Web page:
My audience for this blog series is anyone who is (or should be) concerned by the massive number of school shootings: students, parents, and anyone interested in safety and social justice. I will be focusing on the movements made by high school students who have been taking charge of the fight against gun violence. My goal is to make people think about how they can participate in this fight for life.
Castells writes that “All forms of communication…are based on the production and consumption of signs. Thus there is no separation between ‘reality’ and symbolic representation” (p. 403). In the March for Our Lives, a movement that started online and moved to the streets and government building, symbols have played a huge role in creating a shared meaning that has kept the fight against gun violence moving and growing throughout our culture.
When Emma Gonzalez, a survivor of the Parkland Florida shootings, got up to the microphone at the March for Our Lives rally in Washington, it was her silence that spoke louder than words. Her silence, for 4 minutes and 26 seconds, resonated with people around the country. Her silence represented the time it took for 17 of her peers to be killed at Marjory Stoneman Douglas High School.
4 minutes. 26 seconds.
Silence is uncomfortable. Silence is loud.
Gonzalez has become the face of March for Our Lives. Though already well known through her fiery speeches following the shooting at her school, without words she gave us that time to stop and think. With all of the arguments going on online and offline, complete silence with your thoughts can be really hard to take in.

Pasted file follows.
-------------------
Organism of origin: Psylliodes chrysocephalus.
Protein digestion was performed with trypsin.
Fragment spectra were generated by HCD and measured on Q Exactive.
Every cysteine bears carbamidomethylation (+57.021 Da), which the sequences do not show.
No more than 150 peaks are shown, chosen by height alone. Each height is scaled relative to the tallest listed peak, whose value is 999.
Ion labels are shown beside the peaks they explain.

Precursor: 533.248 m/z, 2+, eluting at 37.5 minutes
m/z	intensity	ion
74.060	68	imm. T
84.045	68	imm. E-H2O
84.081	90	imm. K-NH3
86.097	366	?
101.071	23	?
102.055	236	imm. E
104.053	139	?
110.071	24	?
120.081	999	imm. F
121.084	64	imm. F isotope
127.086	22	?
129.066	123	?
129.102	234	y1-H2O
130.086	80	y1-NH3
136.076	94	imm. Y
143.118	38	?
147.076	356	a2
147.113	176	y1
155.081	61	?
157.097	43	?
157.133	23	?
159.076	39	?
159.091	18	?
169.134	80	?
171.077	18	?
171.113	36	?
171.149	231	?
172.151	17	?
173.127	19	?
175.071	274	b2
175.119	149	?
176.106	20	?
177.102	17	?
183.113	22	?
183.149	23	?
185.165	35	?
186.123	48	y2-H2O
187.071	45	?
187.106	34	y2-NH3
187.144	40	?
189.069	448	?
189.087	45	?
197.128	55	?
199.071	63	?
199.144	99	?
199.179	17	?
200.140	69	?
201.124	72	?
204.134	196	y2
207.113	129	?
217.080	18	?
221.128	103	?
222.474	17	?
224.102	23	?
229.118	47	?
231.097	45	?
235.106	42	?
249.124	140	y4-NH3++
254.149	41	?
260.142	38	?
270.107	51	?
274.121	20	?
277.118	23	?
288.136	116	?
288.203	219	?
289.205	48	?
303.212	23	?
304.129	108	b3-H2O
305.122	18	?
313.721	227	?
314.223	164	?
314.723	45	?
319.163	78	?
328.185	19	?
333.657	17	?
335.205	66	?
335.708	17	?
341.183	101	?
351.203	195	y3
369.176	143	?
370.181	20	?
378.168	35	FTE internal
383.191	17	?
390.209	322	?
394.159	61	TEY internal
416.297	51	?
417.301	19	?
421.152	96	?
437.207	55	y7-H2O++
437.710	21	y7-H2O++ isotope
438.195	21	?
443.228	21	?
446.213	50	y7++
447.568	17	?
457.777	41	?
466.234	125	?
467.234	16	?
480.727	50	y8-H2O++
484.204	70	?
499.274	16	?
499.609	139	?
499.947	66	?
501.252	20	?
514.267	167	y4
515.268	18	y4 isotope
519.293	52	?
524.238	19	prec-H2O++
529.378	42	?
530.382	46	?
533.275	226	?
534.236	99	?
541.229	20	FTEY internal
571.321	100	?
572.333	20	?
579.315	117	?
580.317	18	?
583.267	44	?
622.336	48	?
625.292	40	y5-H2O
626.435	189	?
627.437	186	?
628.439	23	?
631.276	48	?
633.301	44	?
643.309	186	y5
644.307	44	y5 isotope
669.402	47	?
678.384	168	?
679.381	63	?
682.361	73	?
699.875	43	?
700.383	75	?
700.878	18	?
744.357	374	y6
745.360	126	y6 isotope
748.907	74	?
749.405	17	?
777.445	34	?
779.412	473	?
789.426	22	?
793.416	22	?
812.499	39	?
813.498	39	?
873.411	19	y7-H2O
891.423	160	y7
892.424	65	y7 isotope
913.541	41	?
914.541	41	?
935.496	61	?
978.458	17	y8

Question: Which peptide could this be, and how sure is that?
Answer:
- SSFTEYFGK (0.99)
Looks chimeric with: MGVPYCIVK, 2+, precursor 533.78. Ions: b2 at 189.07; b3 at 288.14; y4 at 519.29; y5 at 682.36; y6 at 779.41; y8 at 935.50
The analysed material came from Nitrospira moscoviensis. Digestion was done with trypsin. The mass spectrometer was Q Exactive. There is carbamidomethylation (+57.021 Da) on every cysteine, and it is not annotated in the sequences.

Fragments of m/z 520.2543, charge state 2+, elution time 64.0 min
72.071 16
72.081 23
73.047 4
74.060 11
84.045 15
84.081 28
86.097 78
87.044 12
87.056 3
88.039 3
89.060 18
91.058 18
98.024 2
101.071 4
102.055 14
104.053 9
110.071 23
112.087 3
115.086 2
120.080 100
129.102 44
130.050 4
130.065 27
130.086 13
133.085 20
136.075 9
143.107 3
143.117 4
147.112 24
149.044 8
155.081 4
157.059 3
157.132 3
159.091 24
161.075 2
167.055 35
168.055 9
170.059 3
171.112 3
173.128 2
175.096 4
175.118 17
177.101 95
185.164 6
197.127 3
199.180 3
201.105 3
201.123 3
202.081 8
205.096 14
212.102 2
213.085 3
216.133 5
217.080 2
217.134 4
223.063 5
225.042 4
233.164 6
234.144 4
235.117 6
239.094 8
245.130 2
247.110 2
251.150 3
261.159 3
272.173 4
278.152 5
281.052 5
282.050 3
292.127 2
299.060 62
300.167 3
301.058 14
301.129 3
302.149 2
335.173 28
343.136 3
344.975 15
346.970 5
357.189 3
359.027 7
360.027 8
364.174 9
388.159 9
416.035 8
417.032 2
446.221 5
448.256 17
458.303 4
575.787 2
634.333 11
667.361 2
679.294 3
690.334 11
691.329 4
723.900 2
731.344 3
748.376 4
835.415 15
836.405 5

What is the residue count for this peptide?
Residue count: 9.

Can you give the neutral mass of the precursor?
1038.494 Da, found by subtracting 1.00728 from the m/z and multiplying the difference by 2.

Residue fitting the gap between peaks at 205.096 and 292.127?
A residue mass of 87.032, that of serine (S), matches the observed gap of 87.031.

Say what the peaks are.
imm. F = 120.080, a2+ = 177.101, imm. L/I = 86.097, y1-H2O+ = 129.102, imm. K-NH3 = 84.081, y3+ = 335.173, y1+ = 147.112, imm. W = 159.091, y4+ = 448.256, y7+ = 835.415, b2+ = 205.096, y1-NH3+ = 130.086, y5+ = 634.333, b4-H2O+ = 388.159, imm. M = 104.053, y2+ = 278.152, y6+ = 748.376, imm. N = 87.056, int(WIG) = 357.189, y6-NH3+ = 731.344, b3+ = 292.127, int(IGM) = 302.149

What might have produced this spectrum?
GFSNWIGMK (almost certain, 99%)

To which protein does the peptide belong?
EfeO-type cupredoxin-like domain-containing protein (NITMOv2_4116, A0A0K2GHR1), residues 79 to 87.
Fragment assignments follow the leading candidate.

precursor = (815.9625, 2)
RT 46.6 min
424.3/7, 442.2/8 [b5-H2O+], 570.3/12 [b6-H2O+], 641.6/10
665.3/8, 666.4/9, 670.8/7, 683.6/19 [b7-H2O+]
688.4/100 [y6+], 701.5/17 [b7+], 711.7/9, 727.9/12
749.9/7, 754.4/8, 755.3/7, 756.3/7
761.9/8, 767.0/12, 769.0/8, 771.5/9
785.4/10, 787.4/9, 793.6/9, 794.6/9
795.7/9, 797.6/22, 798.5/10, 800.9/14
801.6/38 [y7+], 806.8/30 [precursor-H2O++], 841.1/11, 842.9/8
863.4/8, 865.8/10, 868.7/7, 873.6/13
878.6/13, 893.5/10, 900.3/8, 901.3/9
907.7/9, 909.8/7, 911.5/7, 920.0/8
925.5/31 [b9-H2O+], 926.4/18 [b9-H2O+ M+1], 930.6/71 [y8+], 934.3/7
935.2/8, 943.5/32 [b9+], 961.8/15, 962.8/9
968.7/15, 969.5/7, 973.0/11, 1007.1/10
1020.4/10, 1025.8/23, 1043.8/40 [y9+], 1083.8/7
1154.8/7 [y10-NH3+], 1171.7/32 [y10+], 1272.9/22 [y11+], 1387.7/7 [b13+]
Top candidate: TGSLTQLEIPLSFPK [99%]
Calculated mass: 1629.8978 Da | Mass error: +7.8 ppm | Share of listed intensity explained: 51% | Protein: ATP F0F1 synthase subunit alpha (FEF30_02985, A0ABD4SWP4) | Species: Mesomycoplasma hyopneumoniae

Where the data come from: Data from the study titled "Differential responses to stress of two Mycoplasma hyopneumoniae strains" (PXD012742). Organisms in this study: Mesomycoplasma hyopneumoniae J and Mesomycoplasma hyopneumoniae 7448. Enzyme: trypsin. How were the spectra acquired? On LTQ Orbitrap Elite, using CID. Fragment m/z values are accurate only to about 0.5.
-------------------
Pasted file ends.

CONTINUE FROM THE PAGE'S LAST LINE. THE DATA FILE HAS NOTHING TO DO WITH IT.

With 1.3 million followers on Twitter, Gonzalez has a huge presence on social media that is vital to the fight against gun violence, but it is her use of mass media that is making her message that much louder.
We can all stand to learn a lesson about the importance of symbolic representation in getting our messages across. Whatever the platform, creating a shared meaning bridging cultures, media, and age groups is vital in creating a movement. If we don’t understand, if we can’t interpret, then what does it have to do with us?
But we all understand silence. A voice with no words. It’s uncomfortable.
And maybe that discomfort is exactly what we need to keep the movement going.